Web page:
Long hood end Rounded corners and light housing Rounded side edges, angular top edges and light housing Angular side edges, top-mounted grabirons
Phase 1a 1b 1c 1d1 1d2 1e 1f 2a 2b1 2b2 2c1 2c2 2d1 2d2 2e1 2e2 2f 2g 2h
Fuel cutoff switch housing Either in sideframe or large housing below sideframe Small housing
below sideframe
Large housing Small housing
Dynamic brake intakes Grid, 3" vertical spacing Vertical bars, approx. 4 1/4" vertical spacing
Short hood Version 1 - tapered (narrower at front), rounded corners, 2 upper side bevels, bottom-mounted grabirons
Version 2Not tapered, angular corners, single side bevel,
side panels slope forward, top-mounted grabirons
Version 1 Version 2
Left side handrail stanchions 5 stanchions behind fuel tank 4 stanchions behind fuel tank
Jacking pads Flat metal plate Open
Phase 1a 1b 1c 1d1 1d2 1e 1f 2a 2b1 2b2 2c1 2c2 2d1 2d2 2e1 2e2 2f 2g 2h

HTCR truck details

The HTCR truck was a radial-steering bolsterless design, aimed at reducing weight transfer under high tractive effort and reducing wheel wear on curves. The primary suspension consisted of springs above the axles and the secondary suspension consisted of stacks of rubber pads between the truck and the locomotive underframe, with a traction pin centering the truck frame with the locomotive underframe.

Rather than being rigidly anchored by the truck frame, the axles were connected to traction rods, which were in turn connected either to the truck frame (middle axle) or to a steering beam and inter-axle link assembly (outer axles). Yaw dampers were connected between the steering links and the truck frame to prevent oscillations at higher speeds. (The inter-axle steering link was removed from later versions of the HTCR after it was discovered the truck performed similarly without it).

The first version of the HTCR truck used a solid bearing adapter design that fully surrounded the axle. The shock absorbers were located directly over the axle ends on the left front / right rear outer axles and both sides of the middle axle, and the bearing adapters were retained by a bracket that extended over the end of the axle from the truck frame.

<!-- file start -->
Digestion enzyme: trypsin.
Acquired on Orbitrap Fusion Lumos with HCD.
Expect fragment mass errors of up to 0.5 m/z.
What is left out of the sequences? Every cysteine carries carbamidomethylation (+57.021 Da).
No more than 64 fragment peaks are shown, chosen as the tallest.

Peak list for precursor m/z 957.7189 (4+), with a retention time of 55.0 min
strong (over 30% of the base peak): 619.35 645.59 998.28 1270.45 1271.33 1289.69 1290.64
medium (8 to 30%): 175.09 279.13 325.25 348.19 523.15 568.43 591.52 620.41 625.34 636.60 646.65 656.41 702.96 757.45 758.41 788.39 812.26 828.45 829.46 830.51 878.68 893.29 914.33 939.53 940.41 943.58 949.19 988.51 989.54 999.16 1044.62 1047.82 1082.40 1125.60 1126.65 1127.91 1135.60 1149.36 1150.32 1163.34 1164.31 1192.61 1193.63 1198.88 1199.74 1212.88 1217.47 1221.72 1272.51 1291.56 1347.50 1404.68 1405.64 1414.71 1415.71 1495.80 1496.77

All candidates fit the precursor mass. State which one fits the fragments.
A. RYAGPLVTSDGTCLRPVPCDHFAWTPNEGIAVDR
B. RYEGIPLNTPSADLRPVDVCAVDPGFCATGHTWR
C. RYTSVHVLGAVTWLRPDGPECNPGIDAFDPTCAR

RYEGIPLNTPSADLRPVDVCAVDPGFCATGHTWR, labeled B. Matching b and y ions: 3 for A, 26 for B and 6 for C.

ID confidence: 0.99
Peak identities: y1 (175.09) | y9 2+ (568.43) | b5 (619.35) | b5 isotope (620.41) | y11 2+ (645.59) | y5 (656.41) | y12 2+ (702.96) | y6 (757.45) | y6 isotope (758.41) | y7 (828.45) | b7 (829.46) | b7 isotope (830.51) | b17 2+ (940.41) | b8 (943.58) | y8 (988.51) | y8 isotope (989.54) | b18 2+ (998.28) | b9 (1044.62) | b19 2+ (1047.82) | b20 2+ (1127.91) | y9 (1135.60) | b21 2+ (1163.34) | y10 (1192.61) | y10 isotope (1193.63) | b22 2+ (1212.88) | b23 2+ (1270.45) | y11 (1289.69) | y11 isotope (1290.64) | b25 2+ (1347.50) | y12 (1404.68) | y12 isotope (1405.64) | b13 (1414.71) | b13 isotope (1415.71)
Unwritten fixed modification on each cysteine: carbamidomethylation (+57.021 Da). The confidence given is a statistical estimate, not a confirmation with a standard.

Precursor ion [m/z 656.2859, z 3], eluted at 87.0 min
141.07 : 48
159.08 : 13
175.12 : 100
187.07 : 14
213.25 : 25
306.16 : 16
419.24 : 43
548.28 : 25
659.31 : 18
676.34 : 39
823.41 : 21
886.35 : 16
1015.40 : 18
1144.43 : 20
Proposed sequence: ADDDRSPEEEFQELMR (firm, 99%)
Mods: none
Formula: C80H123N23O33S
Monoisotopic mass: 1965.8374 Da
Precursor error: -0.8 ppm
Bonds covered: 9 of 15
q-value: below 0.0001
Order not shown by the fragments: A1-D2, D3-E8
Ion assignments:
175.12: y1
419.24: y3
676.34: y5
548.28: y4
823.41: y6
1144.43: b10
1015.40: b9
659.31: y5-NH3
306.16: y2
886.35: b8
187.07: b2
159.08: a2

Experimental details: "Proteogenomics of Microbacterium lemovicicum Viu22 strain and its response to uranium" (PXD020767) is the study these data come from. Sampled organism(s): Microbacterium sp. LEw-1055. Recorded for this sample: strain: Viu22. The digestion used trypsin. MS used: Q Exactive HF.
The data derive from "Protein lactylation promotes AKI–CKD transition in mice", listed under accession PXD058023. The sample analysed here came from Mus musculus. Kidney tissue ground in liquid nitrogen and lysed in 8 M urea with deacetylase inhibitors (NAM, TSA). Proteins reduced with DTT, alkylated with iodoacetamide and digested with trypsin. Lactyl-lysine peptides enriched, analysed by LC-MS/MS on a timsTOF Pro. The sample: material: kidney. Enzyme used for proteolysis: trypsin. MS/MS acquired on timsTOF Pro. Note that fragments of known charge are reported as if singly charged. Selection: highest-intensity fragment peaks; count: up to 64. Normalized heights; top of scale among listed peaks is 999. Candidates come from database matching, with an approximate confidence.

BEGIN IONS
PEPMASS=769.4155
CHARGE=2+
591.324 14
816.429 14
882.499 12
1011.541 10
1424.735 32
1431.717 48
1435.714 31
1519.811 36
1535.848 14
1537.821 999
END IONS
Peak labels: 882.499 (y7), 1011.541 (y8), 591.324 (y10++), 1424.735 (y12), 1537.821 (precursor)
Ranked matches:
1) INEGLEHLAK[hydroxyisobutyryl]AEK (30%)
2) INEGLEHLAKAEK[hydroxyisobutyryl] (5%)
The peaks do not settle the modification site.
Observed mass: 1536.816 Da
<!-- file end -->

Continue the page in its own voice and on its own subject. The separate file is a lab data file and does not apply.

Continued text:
Starting in 1997, the truck design was revised (what I've called version "2a") to use a split bearing adapter, with a removable section on the bottom that allowed a wheelset to be removed while leaving the bearing adapter in place. The shock absorbers remained on the same axles but were offset from the axle centerline, and the bearing adapters were held in place by chains extending to the truck frame.

In late 1997, the yaw damper bracket was slightly revised (version "2b") with the end attached to the truck frame rotated by 90 degrees. In late 2002, the yaw damper bracket on the truck frame was changed from a narrow metal bar to a wider metal plate (version "2c").

A slightly different version of the truck known as the HTCR-II was used concurrently on the SD80MAC and SD90MAC. It was very similar but used an even wheelbase (82" between the axles rather than 80" outboard and 84" inboard) and a wheel diameter of 45" rather than 42".

On the subsequent SD70ACe and SD70M-2, a further revision of the HTCR was introduced (the HTCR-4), along with a simpler, non-steering version with a shorter wheelbase (the HTSC). Externally, both designs moved the shock struts to the outer axles and used a single chain (rather than two) between the bearing adapters and truck frame.

Other details


Electro-Motive Division. (1995). SD70M Southern Pacific Railroad Service Parts Catalog No. 702.

Slim, W. C. (2003). HTCR trucks. Retrieved December 2020 from

Strack, D. (2015). Union Pacific SD70Ms. Retrieved April 2022 from

Unofficial EMD Homepage. (2007). SD70, SD70I, SD70M Order Numbers. Retrieved April 2022 from

Unofficial EMD Homepage. (2000). SD75M, SD75I Order Numbers. Retrieved April 2022 from